Apple has announced a commitment to invest a billion dollars in American manufacturing, but don’t get too excited about what that means in terms of US employment. Its first investment from the fund has already been announced: it will put $200 million into Corning, targeted at its Harrodsburg, Kentucky facility, as Mac World reported. It was in Harrodsburg that the durable material that debuted on the original iPhone was first made.
But that Apple infusion probably won’t add up to much in terms of jobs, at least not in the short term.
At a press conference on May 12 at the Harrodsburg plant, Apple’s COO Jeff Williams and Corning CEO Wendell Weeks announced the commitment, while Senate Majority Leader Mitch McConnell, there for the photo op, just sort of pointlessly looked on.
“Corning and Apple have collaborated for more than a decade to launch new innovations, including Gorilla Glass,” Weeks said.
“It warms my heart that in the middle of beautiful horse country, the most advanced technology in glass in the world is happening right here,” Williams said. “It’s really neat.”
Neither executive offers much in terms of what the money will actually be used for. A press release from Apple said the funds would go to R&D, new equipment and glass processing. Apple declined further comment. Weeks did offer a sort of hint in one comment, when he said, “One of the reasons Apple is such a successful innovator is because they recognize that product innovation depends on process innovation.”
“Market leadership can be won or lost on the manufacturing floor,” he added.
“I just wanted to come by—having nothing to do with this announcement myself—and just tell you how proud I am of what you do here.”—Senate Majority Leader Mitch McConnell.
Corning itself announced an investment of $186 million in the Harrodsburg plant in 2010, which came accompanied with public tax incentives, requiring it to create and maintain a certain number of new jobs in the area, so Corning committed to creating 80 new jobs.
There was no public funding involved in this new investment, and so neither company has made a public commitment to job growth.
“This investment will sustain the 1,000 American jobs (400 in Harrodsburg) that were created since 2007 due to our relationship with Apple,” Daniel Collins, a Corning spokesperson, wrote the Observer in an email. “It also provides the potential to grow employment in the Harrodsburg facility as Corning’s new advanced manufacturing system comes on line.”
Since launching with the iPhone, Gorilla Glass has expanded across the electronics market and has recently established a toehold in the automotive sector.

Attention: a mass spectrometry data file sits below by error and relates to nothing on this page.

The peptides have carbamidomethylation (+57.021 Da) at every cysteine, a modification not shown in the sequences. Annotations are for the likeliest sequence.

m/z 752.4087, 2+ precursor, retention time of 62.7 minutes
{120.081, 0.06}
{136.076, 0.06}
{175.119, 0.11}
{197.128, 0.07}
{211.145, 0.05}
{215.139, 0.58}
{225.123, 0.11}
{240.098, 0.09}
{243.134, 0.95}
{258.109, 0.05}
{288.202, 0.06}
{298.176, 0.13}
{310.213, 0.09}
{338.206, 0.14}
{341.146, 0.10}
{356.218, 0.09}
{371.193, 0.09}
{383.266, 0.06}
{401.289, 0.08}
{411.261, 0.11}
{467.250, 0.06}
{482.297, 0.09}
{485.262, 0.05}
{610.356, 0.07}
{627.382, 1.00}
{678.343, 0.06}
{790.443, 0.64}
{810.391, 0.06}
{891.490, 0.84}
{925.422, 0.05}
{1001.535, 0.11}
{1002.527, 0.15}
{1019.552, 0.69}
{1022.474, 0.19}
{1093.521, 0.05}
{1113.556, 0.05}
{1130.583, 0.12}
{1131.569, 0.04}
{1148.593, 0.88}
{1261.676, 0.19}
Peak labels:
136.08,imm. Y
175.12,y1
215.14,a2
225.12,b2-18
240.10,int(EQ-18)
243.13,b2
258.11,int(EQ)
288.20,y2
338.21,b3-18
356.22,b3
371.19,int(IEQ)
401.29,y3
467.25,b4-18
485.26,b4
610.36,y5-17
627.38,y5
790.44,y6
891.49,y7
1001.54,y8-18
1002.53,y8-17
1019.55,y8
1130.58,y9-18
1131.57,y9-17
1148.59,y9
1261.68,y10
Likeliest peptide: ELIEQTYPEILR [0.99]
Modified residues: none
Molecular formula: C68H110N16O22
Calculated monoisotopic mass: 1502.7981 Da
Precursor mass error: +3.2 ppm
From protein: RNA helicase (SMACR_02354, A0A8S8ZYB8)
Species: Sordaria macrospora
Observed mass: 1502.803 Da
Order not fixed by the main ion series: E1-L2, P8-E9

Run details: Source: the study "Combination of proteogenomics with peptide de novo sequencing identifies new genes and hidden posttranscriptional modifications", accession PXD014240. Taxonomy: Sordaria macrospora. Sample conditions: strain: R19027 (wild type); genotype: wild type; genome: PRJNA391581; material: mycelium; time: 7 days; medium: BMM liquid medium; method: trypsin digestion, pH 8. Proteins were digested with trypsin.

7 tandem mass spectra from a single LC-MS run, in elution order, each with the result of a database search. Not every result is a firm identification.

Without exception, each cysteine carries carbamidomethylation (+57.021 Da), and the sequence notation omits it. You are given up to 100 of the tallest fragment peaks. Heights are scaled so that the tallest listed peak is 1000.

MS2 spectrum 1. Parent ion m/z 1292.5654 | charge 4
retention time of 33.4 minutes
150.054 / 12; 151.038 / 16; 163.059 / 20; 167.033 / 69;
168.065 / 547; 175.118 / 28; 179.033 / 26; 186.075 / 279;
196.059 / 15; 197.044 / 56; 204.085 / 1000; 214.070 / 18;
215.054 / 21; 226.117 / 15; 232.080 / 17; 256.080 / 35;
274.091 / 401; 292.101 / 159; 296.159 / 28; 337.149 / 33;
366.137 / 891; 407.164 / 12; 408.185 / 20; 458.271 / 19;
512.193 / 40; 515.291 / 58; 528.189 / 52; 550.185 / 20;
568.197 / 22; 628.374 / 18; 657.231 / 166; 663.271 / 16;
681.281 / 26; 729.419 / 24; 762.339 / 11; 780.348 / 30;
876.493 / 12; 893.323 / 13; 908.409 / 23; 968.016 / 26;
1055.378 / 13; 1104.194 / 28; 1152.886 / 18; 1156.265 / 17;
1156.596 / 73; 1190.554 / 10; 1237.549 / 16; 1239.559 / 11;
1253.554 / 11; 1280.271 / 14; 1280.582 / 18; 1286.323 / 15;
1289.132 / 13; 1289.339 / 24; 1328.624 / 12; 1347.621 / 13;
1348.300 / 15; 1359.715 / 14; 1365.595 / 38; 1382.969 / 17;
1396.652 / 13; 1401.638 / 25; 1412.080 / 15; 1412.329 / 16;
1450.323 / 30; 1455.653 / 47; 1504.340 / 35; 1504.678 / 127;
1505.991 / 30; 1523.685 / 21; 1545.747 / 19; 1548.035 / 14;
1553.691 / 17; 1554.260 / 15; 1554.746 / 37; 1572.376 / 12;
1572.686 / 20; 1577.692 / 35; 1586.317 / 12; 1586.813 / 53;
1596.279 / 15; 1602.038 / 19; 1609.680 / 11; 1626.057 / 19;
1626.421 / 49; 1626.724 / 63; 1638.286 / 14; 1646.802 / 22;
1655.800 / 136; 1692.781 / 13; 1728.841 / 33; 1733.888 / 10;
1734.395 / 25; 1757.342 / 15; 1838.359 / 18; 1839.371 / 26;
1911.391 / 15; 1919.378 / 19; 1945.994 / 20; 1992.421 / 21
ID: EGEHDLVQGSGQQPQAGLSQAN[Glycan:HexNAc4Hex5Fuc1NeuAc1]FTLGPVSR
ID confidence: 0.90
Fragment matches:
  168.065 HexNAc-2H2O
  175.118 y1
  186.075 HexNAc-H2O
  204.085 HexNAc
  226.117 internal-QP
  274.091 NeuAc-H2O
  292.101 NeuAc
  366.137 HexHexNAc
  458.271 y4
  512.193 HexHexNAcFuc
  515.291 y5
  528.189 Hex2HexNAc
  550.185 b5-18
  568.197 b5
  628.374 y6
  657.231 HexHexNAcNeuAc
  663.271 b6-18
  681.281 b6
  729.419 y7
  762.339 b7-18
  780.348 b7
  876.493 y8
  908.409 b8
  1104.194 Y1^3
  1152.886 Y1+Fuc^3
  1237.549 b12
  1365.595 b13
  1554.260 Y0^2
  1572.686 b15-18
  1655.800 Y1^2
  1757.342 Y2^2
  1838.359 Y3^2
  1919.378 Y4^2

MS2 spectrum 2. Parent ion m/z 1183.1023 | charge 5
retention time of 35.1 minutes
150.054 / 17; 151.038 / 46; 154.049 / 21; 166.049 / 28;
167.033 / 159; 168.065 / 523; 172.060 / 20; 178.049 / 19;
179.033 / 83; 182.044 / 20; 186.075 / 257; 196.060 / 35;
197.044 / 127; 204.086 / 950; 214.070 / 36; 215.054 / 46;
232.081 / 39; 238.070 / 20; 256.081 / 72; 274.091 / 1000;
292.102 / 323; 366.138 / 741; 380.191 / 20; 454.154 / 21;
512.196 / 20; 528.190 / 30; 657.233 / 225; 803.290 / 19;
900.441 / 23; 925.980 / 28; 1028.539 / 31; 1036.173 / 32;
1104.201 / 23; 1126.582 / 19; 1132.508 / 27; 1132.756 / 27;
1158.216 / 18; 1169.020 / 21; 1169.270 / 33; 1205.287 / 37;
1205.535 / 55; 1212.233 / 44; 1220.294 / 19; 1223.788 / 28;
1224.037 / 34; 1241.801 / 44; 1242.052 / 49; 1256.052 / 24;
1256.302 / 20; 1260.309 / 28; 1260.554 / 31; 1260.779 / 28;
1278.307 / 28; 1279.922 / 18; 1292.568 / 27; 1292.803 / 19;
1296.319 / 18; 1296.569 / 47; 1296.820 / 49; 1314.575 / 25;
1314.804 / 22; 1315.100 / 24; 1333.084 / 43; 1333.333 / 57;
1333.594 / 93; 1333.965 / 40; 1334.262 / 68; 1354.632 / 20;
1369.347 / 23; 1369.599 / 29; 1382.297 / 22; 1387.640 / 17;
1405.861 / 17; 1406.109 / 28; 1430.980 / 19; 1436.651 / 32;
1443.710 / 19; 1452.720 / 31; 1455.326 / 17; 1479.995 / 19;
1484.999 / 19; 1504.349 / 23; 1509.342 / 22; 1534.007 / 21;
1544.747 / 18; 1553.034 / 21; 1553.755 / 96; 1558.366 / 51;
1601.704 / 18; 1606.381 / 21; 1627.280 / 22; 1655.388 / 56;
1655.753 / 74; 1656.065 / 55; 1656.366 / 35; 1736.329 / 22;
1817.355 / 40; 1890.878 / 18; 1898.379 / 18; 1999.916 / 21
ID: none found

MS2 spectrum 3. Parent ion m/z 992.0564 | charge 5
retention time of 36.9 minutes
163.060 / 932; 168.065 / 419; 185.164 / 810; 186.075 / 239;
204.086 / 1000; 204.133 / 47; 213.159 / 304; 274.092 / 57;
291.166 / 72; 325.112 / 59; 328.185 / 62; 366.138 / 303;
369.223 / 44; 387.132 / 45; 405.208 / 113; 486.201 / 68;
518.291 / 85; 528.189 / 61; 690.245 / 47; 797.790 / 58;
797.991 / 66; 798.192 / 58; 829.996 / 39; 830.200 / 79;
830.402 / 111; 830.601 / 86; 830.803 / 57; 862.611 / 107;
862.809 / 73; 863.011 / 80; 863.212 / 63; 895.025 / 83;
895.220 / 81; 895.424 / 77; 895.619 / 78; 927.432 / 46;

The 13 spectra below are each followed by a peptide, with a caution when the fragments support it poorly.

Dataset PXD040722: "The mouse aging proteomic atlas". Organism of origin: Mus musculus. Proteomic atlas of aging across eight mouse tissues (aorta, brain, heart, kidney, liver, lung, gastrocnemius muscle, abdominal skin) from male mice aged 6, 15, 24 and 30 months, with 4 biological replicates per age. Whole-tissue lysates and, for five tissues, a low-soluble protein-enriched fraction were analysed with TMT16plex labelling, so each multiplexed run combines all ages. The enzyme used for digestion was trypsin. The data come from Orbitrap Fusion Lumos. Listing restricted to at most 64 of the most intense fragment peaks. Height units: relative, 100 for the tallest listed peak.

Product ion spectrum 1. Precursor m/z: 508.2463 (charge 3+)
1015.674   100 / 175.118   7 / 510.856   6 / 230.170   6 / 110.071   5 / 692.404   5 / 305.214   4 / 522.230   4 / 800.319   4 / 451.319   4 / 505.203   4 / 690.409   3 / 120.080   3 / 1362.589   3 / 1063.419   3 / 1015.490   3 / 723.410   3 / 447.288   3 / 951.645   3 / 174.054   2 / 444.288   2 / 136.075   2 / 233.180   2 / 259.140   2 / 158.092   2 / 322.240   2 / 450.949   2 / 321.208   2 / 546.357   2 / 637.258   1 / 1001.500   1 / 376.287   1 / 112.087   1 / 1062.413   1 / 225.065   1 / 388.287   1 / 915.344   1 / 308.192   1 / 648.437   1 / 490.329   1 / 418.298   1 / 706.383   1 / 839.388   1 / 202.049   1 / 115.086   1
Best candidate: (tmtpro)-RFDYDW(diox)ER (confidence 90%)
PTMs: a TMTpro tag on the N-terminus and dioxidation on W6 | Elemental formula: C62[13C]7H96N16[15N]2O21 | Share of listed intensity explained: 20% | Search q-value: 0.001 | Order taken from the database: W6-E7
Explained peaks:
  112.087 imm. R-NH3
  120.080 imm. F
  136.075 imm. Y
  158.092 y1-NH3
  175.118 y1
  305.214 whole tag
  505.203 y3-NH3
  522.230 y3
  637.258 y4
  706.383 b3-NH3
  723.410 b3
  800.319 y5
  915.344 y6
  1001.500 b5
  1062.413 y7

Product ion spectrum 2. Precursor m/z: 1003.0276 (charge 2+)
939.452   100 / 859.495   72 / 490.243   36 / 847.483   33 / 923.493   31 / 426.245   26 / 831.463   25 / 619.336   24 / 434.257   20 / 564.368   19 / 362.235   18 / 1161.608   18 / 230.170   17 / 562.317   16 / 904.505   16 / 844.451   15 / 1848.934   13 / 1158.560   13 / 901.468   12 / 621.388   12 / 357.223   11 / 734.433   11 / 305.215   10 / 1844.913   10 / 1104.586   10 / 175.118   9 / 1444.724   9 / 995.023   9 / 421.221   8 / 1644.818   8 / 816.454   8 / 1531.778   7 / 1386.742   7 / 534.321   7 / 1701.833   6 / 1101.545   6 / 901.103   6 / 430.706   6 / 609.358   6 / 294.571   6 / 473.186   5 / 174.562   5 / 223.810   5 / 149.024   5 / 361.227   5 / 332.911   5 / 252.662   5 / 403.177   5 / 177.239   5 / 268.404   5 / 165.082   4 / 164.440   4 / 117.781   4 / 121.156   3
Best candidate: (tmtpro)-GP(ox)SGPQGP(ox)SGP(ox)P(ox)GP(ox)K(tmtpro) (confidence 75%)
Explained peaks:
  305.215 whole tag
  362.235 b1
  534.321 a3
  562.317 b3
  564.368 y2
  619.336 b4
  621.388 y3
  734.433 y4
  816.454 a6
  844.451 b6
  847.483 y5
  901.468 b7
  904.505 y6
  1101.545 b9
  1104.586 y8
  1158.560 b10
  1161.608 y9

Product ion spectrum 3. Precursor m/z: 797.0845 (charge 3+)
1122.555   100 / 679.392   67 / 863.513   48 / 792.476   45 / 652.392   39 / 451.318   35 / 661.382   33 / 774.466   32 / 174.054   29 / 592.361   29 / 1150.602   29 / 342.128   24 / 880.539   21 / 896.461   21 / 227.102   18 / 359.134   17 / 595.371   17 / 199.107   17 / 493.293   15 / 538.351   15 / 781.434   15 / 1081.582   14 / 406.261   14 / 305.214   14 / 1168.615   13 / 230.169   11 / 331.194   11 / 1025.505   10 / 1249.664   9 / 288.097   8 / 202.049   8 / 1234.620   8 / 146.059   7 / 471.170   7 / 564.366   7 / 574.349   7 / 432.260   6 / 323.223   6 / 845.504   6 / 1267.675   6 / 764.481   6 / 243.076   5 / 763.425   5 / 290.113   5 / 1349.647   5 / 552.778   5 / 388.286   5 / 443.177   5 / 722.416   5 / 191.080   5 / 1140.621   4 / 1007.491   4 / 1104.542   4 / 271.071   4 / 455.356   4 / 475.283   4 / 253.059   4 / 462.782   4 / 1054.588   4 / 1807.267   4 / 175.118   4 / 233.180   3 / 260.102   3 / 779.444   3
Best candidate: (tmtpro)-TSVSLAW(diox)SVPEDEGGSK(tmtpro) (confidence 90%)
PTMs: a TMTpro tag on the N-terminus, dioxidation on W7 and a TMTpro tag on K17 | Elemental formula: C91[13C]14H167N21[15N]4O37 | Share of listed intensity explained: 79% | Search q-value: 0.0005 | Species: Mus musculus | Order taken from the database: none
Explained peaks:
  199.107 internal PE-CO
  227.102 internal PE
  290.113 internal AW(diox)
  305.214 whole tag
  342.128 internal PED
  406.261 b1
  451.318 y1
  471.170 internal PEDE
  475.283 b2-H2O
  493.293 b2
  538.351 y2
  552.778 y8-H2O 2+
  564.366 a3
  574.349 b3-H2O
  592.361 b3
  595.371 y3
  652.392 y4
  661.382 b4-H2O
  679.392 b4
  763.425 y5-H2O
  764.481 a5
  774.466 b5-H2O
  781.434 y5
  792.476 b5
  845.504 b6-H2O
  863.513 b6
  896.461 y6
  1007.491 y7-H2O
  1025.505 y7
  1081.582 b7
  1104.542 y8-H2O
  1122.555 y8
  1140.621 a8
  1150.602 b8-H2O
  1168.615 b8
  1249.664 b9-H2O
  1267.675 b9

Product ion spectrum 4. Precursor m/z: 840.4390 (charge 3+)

Harrodsburg is an interesting place, from an industrial perspective. The town sits about 30 miles southwest of Lexington, and it also has a Hitachi automotive electronics plant that employs nearly three times as many people as Corning and a small plant owned by a Toyota subsidiary, according to the local Chamber of Commerce. All that in a town with only around 8,300 people.
“Corning Gorilla Glass is manufactured in Kentucky, South Korea, Japan and Taiwan,” Corning discloses in its 2016 annual report. The same list in its 2011 report did not include South Korea.
The numbers help to illustrate how expensive it is to create jobs in the era of automation. At $186 million for 80 jobs, that’s roughly $2.3 million per job. This $200 million doesn’t come with the promise of anything, though it’s hard to imagine that it won’t lead to any new hires.
Apple hasn’t blown the public away with a new product in years, but it is the only electronics maker whose gizmos double as luxury accessories. It’s the largest company in the world, by market capitalization, with the potential to become the world’s first trillion dollar company, as CNN Money reported. It claims to have created two million jobs across all 50 states, mostly through the app store economy.
By committing to investing some of its enormous war chest into developing the American economy, Apple is creating growth in a country with modern labor and environmental laws. It’s a good example to set for its fellow corporate giants. But the prior investment by Corning shows how hard it is to scale up blue collar gigs as software eats the world.